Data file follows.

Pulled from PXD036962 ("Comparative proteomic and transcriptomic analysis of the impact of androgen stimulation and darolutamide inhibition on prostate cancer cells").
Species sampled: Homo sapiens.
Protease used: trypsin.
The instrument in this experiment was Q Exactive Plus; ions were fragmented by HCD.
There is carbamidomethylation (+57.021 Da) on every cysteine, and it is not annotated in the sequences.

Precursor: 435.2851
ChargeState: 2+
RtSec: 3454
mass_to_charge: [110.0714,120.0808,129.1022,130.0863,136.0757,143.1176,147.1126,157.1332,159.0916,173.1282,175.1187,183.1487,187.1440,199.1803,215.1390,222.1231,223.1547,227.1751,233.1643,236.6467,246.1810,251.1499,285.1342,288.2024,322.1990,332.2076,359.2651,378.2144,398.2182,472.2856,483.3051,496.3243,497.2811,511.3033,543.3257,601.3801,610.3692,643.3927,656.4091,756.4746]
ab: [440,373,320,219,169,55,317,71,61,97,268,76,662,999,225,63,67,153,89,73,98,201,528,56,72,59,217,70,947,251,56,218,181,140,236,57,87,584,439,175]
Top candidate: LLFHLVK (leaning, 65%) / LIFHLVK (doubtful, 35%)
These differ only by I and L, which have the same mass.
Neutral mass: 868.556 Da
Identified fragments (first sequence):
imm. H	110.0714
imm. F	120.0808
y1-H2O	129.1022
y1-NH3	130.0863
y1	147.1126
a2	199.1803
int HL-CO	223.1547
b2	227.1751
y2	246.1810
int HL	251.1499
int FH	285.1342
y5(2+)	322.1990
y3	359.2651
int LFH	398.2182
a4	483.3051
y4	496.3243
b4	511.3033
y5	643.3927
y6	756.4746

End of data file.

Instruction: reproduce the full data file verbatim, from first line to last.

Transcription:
Pulled from PXD036962 ("Comparative proteomic and transcriptomic analysis of the impact of androgen stimulation and darolutamide inhibition on prostate cancer cells").
Species sampled: Homo sapiens.
Protease used: trypsin.
The instrument in this experiment was Q Exactive Plus; ions were fragmented by HCD.
There is carbamidomethylation (+57.021 Da) on every cysteine, and it is not annotated in the sequences.

Precursor: 435.2851
ChargeState: 2+
RtSec: 3454
mass_to_charge: [110.0714,120.0808,129.1022,130.0863,136.0757,143.1176,147.1126,157.1332,159.0916,173.1282,175.1187,183.1487,187.1440,199.1803,215.1390,222.1231,223.1547,227.1751,233.1643,236.6467,246.1810,251.1499,285.1342,288.2024,322.1990,332.2076,359.2651,378.2144,398.2182,472.2856,483.3051,496.3243,497.2811,511.3033,543.3257,601.3801,610.3692,643.3927,656.4091,756.4746]
ab: [440,373,320,219,169,55,317,71,61,97,268,76,662,999,225,63,67,153,89,73,98,201,528,56,72,59,217,70,947,251,56,218,181,140,236,57,87,584,439,175]
Top candidate: LLFHLVK (leaning, 65%) / LIFHLVK (doubtful, 35%)
These differ only by I and L, which have the same mass.
Neutral mass: 868.556 Da
Identified fragments (first sequence):
imm. H	110.0714
imm. F	120.0808
y1-H2O	129.1022
y1-NH3	130.0863
y1	147.1126
a2	199.1803
int HL-CO	223.1547
b2	227.1751
y2	246.1810
int HL	251.1499
int FH	285.1342
y5(2+)	322.1990
y3	359.2651
int LFH	398.2182
a4	483.3051
y4	496.3243
b4	511.3033
y5	643.3927
y6	756.4746